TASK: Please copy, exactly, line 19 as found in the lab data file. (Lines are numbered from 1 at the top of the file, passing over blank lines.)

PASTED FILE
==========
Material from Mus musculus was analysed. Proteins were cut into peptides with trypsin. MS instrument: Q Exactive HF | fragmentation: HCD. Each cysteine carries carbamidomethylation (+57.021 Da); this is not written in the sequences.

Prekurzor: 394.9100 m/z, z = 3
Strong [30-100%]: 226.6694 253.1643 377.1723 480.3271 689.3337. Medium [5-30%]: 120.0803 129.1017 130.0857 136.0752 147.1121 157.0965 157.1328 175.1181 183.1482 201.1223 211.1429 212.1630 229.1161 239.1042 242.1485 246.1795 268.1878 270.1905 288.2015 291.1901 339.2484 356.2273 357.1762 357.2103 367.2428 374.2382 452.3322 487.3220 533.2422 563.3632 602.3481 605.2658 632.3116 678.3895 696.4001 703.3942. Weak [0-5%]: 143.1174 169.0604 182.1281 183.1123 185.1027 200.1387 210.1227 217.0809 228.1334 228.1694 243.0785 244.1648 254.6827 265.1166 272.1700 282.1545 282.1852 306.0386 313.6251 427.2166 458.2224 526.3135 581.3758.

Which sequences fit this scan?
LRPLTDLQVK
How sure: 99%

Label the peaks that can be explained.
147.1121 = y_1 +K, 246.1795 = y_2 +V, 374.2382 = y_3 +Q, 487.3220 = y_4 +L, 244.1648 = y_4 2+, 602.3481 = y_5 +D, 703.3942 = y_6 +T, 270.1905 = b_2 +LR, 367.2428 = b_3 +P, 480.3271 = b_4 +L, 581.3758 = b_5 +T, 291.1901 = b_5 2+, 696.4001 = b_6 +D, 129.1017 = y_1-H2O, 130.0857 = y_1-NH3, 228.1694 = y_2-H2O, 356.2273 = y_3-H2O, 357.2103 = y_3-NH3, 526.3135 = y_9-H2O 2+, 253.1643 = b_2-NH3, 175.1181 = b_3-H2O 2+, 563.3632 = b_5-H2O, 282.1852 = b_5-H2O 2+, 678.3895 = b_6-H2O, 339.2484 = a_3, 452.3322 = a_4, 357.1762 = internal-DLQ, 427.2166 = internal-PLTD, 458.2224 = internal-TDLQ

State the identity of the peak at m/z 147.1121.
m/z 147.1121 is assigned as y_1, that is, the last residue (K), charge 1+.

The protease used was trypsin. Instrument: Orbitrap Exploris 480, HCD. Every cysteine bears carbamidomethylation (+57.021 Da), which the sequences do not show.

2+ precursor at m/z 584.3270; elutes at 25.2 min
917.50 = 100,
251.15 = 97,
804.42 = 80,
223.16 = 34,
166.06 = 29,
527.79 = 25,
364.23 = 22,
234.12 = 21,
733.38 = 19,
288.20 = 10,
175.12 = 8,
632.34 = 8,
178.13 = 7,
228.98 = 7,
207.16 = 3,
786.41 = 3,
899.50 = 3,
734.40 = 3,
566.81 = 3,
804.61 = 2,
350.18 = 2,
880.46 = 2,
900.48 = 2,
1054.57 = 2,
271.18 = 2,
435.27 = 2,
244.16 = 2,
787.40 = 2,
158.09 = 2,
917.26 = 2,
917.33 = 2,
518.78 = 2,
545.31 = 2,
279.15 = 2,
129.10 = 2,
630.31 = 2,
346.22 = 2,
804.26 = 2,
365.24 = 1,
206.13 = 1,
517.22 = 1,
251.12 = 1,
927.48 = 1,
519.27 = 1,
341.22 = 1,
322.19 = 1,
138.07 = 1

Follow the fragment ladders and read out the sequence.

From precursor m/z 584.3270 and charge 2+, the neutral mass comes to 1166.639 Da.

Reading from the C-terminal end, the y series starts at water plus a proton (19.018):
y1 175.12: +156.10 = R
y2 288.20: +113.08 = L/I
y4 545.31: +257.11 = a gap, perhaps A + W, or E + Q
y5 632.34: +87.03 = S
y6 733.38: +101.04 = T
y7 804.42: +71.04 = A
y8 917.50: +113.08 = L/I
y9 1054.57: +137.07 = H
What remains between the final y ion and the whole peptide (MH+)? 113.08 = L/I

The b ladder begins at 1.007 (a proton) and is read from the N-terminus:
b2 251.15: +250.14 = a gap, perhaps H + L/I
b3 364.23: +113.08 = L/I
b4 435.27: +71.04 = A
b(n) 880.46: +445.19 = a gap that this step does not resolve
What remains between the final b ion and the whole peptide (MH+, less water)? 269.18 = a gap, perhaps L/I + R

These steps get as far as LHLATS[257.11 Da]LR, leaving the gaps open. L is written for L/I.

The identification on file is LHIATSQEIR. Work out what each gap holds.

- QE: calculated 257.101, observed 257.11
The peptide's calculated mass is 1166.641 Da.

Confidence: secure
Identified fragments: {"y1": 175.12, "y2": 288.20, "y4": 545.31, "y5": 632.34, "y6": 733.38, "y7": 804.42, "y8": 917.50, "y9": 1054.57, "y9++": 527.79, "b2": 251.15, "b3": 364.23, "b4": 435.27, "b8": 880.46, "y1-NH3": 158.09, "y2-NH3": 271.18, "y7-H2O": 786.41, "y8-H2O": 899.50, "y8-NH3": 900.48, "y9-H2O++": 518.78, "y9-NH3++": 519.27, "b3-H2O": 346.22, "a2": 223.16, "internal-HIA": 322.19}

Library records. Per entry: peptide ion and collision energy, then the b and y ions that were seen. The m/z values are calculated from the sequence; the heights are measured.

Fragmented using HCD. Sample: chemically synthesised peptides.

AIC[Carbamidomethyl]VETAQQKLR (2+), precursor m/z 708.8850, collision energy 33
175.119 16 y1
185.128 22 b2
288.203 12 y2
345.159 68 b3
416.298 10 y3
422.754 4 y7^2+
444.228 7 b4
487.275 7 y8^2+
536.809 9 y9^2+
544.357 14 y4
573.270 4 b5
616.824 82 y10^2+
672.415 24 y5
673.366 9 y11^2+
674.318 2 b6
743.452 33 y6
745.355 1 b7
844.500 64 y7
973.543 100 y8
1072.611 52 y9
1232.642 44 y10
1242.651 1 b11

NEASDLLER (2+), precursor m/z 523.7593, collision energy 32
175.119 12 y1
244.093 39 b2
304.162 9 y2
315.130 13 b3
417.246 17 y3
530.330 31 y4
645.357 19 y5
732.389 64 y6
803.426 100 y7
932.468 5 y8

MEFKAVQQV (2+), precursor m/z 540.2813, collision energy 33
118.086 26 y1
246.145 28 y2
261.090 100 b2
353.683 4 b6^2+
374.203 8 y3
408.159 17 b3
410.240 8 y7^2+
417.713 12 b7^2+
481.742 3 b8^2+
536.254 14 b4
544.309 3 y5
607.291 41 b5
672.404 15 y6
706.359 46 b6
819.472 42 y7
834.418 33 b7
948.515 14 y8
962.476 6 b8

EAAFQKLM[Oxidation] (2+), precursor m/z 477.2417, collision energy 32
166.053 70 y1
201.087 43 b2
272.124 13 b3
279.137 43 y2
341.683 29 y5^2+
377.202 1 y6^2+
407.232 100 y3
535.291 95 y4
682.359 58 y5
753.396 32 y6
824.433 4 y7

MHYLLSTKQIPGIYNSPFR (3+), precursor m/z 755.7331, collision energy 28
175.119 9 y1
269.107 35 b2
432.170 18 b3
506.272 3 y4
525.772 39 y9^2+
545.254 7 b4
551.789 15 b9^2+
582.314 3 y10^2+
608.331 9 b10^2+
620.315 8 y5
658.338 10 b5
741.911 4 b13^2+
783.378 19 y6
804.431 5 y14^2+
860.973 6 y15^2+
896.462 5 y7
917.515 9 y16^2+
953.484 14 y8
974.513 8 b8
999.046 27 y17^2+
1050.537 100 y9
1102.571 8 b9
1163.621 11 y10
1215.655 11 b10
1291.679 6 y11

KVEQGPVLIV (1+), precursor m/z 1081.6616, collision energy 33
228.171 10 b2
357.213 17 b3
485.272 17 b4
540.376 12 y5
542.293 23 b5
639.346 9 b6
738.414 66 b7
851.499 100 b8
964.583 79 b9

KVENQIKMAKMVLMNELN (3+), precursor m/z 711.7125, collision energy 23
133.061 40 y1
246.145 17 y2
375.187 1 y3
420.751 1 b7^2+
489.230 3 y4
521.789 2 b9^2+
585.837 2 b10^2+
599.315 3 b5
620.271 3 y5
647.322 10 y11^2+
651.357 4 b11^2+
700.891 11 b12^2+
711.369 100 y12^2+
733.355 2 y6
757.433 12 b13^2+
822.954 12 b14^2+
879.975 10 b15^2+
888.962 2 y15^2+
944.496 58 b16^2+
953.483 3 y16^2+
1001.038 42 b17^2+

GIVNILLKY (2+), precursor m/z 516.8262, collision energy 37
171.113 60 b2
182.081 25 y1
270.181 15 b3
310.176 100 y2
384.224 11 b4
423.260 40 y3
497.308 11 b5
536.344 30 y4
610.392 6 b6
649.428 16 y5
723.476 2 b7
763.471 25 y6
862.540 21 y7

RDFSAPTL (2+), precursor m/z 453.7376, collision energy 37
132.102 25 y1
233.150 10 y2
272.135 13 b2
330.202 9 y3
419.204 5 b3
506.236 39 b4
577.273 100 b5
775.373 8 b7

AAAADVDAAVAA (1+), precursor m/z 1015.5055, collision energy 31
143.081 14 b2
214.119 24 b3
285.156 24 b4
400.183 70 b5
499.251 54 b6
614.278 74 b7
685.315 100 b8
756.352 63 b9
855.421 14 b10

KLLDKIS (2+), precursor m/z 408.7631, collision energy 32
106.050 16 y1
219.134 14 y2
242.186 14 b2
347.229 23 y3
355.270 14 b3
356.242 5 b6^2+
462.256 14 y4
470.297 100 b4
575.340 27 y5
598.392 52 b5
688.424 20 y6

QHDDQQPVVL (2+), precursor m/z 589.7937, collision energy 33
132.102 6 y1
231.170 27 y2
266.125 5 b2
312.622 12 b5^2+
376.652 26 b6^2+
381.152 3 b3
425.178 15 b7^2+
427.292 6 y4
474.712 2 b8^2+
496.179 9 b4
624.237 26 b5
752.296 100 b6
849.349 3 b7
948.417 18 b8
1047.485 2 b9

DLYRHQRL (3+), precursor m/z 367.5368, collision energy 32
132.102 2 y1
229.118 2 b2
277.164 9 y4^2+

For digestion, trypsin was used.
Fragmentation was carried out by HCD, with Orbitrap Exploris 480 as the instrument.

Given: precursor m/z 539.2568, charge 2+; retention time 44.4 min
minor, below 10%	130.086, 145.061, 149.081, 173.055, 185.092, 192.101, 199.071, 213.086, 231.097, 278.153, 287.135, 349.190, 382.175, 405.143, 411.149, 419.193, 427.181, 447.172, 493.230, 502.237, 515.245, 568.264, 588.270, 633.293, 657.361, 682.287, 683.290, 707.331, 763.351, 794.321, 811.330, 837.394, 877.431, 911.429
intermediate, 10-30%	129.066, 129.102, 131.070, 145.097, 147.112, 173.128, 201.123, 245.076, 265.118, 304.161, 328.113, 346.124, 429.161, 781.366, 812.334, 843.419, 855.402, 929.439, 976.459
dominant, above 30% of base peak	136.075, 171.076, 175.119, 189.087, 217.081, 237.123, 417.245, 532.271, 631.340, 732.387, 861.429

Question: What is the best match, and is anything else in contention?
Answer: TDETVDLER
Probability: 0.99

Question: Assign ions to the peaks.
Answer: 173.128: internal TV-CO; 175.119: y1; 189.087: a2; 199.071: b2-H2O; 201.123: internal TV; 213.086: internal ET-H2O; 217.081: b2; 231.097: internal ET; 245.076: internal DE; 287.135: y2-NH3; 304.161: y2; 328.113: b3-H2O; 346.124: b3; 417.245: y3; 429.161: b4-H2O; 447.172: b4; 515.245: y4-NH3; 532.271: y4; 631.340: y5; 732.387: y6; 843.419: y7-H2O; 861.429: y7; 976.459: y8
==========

364.23 = 22,